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This week in tax: Ukraine crisis could fuel crypto tax crackdown

Will the world turn up the heat on cryptocurrencies?

Crypto exchanges resisting calls for a trading ban on Russia amid the Ukraine war could face a wider crackdown from tax authorities around the world.

Tax authorities looking to crackdown on the crypto industry may have a stronger case than ever since exchanges are resisting calls for a Russia ban. Many tax authorities have highlighted the industry as posing serious tax risks in recent years, however, the war in Ukraine may persuade governments to enact tougher measures.

Trading between Bitcoin and roubles surged by 132% in the days following the Russian invasion of Ukraine, according to analysis by data company Kaiko. The biggest crypto exchanges Binance and Coinbase are resisting calls to impose a ban on Russian users, while stressing their support for specific sanctions.

“There are a few hundred individuals that are on the international sanctions list in Russia, mostly politicians, and we follow that very, very strictly,” said Changpeng Zhao, chief executive of Binance, in a BBC interview.

“We differentiate between the Russian politicians who start wars and the normal people, many normal Russians do not agree with war,” he explained. “We are not political, we are against war, but we are here to help the people.”

Russia has the third biggest crypto market in the world and the market may offer a lifeline as sanctions hit hard. Bitcoin has a market cap of $835 billion, while the rouble has a market cap of $626 billion and its value has crashed since the Russian invasion began in February.

The crypto industry is already facing crackdowns in several countries, including India, over claims such assets can be used to evade and avoid taxes. This crisis is likely to fuel calls for tougher measures.

Transfer pricing case decisions clarify the role of the ALP

Transfer pricing continues to be the most contentious area in tax. ITR reviews three crucial transfer pricing (TP) court rulings concerning such companies as Kellogg India over the application of the arm’s-length principle (ALP).

Taxpayers are facing difficult questions about the ALP and its application to intercompany transactions. Tax authorities have taken on many companies over the years and 2022 looks set to be no different.

Landmark tax disputes set crucial precedents in 2021, including multinational companies (MNCs) such as Engie The French energy company lost its state aid case with the European Commission. There may be more to come this year with the case of Fiat Chrysler.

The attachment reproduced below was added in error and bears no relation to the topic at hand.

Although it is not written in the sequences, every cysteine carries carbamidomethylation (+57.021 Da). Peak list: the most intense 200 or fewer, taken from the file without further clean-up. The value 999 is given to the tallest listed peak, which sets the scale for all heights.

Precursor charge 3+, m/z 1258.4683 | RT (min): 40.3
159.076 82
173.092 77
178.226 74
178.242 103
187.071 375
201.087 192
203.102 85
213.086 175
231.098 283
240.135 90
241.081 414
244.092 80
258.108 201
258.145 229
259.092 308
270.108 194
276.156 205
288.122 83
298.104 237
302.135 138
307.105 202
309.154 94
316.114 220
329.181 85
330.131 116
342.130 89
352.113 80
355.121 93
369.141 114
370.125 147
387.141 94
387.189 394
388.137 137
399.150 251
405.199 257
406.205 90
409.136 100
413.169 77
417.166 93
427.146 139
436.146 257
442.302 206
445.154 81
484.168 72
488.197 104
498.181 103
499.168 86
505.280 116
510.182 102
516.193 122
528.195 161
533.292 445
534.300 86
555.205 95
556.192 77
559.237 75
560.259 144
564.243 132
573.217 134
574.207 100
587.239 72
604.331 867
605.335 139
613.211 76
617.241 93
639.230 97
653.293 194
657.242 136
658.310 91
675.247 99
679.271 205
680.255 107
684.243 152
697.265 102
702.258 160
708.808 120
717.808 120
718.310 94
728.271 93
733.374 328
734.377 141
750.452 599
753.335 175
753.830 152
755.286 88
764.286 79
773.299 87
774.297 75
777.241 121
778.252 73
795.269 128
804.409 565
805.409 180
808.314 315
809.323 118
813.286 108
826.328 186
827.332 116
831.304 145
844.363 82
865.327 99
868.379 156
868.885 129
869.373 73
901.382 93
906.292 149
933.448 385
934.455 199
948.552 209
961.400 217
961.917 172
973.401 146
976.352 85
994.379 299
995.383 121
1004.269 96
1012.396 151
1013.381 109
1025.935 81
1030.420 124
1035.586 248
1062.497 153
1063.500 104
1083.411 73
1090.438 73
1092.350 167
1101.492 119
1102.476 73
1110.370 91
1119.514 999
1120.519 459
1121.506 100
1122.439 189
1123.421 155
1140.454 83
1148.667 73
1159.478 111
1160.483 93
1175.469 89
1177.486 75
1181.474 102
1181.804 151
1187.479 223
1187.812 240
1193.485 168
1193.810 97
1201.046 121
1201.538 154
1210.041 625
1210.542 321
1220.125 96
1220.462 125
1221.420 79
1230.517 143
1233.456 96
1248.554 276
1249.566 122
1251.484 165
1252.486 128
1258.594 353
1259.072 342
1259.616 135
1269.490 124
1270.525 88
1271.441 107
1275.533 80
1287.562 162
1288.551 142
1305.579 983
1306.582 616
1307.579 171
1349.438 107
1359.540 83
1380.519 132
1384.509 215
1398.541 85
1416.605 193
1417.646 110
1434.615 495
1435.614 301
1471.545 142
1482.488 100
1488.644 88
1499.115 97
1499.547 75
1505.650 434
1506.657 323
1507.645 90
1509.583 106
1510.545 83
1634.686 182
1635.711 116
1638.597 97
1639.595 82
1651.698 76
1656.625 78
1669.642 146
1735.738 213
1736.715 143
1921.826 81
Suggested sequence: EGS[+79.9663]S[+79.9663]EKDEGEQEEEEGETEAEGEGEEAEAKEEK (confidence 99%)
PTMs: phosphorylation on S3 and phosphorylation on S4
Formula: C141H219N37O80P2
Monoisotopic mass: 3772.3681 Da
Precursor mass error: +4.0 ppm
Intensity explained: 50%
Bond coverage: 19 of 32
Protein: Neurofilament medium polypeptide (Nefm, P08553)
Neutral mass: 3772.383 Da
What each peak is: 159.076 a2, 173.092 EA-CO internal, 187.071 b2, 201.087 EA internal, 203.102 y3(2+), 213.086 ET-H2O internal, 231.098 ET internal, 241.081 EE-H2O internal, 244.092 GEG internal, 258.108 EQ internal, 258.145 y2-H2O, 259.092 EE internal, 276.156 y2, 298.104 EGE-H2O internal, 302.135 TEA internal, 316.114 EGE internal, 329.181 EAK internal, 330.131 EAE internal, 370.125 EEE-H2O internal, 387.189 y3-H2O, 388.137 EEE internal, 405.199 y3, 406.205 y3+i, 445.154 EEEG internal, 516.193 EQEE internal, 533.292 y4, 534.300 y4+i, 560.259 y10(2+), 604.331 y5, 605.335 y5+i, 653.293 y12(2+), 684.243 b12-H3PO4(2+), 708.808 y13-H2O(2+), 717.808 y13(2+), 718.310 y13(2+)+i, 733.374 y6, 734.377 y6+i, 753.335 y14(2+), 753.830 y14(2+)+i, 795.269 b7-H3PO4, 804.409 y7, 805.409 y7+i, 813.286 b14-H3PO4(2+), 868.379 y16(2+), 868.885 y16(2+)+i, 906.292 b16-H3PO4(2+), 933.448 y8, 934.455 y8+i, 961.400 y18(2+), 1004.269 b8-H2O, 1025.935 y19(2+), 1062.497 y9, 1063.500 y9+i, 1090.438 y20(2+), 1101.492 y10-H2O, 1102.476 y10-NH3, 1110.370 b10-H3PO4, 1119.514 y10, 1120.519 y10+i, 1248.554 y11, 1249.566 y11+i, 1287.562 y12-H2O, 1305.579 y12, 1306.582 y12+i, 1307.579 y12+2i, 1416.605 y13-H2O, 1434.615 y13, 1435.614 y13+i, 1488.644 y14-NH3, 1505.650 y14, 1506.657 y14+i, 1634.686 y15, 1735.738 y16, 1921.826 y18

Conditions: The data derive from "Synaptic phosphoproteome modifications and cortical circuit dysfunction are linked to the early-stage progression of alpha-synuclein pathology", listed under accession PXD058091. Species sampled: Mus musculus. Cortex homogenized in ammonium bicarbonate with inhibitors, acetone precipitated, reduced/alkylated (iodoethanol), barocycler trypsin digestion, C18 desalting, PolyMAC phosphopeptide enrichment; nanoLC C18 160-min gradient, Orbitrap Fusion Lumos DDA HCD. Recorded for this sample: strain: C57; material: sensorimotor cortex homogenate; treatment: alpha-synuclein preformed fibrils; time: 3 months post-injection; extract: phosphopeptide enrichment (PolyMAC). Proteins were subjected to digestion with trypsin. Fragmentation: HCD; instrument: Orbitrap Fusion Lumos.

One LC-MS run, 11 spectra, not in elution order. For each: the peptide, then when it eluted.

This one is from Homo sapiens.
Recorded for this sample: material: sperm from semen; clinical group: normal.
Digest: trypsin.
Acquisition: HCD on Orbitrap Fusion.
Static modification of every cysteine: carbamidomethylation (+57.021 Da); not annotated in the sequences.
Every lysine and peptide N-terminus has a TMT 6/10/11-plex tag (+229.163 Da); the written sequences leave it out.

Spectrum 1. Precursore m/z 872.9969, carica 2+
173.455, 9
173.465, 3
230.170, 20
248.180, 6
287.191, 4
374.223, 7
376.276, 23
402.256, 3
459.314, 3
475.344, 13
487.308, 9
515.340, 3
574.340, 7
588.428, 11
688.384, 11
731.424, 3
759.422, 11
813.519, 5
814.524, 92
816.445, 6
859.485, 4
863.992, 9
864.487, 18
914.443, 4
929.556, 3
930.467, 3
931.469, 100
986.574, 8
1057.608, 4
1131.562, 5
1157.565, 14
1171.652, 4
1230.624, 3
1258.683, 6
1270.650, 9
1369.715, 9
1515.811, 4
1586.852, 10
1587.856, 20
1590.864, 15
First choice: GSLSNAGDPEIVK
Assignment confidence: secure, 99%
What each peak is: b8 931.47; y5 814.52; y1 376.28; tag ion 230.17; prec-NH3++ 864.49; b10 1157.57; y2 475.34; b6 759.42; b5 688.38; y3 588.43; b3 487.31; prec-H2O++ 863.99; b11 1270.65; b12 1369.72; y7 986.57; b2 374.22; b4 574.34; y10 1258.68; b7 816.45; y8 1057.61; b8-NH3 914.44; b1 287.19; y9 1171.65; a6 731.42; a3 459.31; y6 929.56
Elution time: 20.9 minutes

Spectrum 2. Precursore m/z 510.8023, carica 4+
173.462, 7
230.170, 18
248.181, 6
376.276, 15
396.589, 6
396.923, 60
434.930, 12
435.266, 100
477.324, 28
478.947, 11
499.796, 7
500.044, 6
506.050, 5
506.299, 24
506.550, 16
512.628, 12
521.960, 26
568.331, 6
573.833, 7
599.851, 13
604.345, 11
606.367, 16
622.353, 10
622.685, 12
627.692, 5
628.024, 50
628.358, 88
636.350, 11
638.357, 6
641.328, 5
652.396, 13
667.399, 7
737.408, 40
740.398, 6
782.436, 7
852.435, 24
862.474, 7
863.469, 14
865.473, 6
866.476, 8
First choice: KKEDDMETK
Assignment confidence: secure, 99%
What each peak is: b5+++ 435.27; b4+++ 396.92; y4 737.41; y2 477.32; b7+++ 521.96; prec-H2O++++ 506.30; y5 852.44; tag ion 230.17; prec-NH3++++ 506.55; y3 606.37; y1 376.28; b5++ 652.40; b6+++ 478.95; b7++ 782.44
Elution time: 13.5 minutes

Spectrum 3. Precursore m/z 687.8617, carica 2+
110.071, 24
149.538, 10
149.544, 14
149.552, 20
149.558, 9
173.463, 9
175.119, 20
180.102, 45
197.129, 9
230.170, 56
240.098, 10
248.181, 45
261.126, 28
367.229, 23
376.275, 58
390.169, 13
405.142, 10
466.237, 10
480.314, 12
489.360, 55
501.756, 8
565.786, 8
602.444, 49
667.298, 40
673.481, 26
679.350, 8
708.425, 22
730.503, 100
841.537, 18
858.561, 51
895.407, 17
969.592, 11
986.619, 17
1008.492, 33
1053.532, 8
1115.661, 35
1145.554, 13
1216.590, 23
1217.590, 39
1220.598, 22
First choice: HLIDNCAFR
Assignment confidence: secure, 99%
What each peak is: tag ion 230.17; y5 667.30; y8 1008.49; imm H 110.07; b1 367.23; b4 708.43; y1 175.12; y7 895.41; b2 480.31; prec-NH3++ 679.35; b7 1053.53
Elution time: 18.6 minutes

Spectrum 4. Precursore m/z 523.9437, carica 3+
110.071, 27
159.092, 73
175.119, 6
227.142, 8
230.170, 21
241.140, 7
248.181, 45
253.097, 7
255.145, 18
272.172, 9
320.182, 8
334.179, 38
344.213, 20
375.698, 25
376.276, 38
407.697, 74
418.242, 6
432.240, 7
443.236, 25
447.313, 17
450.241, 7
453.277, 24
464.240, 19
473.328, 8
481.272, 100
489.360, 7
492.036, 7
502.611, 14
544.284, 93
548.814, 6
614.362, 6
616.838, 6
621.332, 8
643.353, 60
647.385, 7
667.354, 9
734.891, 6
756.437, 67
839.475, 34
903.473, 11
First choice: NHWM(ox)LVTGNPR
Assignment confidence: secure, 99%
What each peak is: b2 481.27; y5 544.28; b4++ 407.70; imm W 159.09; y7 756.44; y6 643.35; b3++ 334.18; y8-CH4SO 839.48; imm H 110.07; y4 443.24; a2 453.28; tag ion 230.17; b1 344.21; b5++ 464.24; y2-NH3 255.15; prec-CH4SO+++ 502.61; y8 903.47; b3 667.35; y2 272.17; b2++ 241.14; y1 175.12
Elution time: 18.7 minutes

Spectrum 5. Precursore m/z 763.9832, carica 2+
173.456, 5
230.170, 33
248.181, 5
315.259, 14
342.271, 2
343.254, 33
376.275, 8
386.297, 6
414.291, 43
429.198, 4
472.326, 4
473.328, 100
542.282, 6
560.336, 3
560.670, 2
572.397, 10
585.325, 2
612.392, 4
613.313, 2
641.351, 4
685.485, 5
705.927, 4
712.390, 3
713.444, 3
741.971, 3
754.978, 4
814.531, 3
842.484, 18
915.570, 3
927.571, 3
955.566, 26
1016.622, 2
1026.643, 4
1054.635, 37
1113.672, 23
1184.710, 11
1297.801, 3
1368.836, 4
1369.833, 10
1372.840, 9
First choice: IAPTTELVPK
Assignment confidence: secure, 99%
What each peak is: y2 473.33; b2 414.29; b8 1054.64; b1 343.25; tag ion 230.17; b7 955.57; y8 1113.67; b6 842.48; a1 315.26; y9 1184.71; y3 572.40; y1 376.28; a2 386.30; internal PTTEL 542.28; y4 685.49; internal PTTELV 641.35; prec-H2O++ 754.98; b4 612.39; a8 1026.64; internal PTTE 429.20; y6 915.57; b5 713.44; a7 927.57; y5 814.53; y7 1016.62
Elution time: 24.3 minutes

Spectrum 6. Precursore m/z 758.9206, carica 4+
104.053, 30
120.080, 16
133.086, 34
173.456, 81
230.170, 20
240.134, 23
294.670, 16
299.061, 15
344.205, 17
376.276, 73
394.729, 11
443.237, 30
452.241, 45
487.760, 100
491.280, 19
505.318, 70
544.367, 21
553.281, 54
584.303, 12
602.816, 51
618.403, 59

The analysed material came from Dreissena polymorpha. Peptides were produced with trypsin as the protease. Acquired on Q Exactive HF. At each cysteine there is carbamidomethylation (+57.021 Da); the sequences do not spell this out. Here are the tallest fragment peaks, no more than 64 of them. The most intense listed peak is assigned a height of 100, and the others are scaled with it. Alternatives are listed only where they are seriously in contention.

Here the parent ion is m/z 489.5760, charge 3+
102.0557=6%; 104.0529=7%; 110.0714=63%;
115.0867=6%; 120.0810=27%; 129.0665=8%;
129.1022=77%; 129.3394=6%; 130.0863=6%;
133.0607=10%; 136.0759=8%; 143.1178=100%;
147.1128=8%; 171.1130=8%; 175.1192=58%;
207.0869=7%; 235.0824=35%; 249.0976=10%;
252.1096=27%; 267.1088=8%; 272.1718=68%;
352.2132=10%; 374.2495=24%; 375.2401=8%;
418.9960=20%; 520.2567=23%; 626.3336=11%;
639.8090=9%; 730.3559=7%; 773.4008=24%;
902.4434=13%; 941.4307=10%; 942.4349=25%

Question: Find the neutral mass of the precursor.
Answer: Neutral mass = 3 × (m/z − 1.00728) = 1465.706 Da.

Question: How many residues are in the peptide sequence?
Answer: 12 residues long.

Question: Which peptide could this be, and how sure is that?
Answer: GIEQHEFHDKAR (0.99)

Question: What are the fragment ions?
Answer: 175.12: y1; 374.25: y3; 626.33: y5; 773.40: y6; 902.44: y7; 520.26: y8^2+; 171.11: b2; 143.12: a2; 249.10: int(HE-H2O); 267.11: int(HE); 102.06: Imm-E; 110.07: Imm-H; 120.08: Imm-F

In the meantime, multinational groups such as Kellogg, BenQ, and Bürkert, have started 2022 with a series of TP court rulings.

Read the full article here

EU Council starts screening Russia and Israel for blacklist

Eleven countries including Russia and Israel are on the EU’s watchlist for harmful tax practices. They must improve tax governance by October 2022 to avoid being on the list of non-cooperative tax jurisdictions (blacklist).

The EU Council added the Bahamas, Belize, Bermuda, the British Virgin Islands, Israel, Monserrat, the Russian Federation, Tunisia, Turks and Caicos Islands and Vietnam to the Annex II of the EU list of non-cooperative tax jurisdictions (grey list) on February 24. This move increased the list to 25 jurisdictions.

Countries on the grey list are monitored by the EU Code of Conduct Group (CoCG) on their commitments to comply with the bloc’s standards. It is the official EU watchlist of countries with potentially harmful tax systems. Countries could then be moved to Annex I of the EU list of non-cooperative tax jurisdictions (blacklist) if the harmful aspects of their tax systems do not change.

“If the Bahamas and other countries are added to Annex I then several sanctions will apply to entities doing business in and through those countries,” said Tomás Machado, director of international tax at KPMG in the Bahamas. 

Punitive measures against blacklisted jurisdictions include denial of deductions on payments, increased withholding taxes, stricter application of controlled foreign company rules, increased taxation of dividends, and more administrative measures.

Read the full article here

Next week in ITR

The OECD plan to establish a global minimum corporate tax rate is going ahead and countries are working on how to implement pillar two. ITR will be providing analysis of the qualified domestic minimum top-up tax (QDMTT) as an increasingly popular choice for governments.

Jurisdictions such as Hong Kong SAR, Switzerland and the UK are adopting the QDMTT as a way of maintaining a competitive tax system once the minimum rate comes into force. The QDMTT supports the 15% minimum rate for multinational companies, but not for smaller, national companies.

Taxpayers would still be able to get competitive rates, in other words. This may be an option for countries to reform their tax system and keep their tax treaties unchanged.

At the same time, ITR will be keeping an eye on the economic fallout from the Russia-Ukraine war and what it means for businesses facing a worsening supply chain crisis. Such companies may have to change their transfer pricing policies and much more to survive.

Readers can expect these stories and plenty more next week. Don’t miss out on the key developments. Sign up for a free trial to ITR.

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